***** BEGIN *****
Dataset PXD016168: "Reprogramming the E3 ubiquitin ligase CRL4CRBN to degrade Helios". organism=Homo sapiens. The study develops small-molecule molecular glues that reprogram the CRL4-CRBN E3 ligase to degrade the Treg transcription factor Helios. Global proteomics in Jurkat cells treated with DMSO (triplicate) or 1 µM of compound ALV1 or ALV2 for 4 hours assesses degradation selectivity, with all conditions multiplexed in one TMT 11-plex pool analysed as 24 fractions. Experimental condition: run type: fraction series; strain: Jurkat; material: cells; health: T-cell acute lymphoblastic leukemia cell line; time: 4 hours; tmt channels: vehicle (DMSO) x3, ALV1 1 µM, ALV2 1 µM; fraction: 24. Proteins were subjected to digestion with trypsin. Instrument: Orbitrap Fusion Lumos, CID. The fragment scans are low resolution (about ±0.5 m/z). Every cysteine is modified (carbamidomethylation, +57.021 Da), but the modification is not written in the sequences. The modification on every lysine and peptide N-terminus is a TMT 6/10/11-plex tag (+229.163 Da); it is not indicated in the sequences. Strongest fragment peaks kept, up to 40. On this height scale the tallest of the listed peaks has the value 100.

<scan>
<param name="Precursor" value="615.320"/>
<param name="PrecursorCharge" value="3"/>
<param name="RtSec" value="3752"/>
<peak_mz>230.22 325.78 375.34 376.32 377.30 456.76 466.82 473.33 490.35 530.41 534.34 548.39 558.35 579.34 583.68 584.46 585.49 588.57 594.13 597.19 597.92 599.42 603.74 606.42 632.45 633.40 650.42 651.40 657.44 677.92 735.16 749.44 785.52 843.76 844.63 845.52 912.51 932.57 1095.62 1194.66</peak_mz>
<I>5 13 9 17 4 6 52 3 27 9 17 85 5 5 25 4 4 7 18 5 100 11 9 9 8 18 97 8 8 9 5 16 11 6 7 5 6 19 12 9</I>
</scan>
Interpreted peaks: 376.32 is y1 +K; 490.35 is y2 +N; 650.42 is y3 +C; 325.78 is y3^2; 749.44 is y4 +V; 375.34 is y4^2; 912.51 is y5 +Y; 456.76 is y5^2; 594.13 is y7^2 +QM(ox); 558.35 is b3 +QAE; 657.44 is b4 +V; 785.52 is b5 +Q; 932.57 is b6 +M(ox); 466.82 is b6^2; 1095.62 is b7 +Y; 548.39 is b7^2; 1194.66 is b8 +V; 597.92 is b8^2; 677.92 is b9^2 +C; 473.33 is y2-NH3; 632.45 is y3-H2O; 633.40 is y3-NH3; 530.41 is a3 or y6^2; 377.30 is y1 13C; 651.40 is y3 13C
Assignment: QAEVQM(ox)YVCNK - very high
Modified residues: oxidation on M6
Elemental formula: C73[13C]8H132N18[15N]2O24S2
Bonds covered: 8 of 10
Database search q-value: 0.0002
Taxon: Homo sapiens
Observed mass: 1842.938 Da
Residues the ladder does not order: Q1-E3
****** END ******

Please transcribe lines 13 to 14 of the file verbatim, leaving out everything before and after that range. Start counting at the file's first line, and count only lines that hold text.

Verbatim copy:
Bonds covered: 8 of 10
Database search q-value: 0.0002